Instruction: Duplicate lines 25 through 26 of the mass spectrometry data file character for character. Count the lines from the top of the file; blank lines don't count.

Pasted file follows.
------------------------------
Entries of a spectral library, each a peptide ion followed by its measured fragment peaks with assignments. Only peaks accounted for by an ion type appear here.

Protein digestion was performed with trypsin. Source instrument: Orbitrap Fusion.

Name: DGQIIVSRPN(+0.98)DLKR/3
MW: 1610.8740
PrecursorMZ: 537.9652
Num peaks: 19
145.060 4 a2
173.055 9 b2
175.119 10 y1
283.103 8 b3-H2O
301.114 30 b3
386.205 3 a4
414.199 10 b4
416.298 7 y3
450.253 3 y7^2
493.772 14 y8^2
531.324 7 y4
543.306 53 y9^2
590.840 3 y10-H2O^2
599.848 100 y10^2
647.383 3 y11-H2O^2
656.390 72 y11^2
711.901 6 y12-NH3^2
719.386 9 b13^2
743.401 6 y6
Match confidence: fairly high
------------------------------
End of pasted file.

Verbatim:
743.401 6 y6
Match confidence: fairly high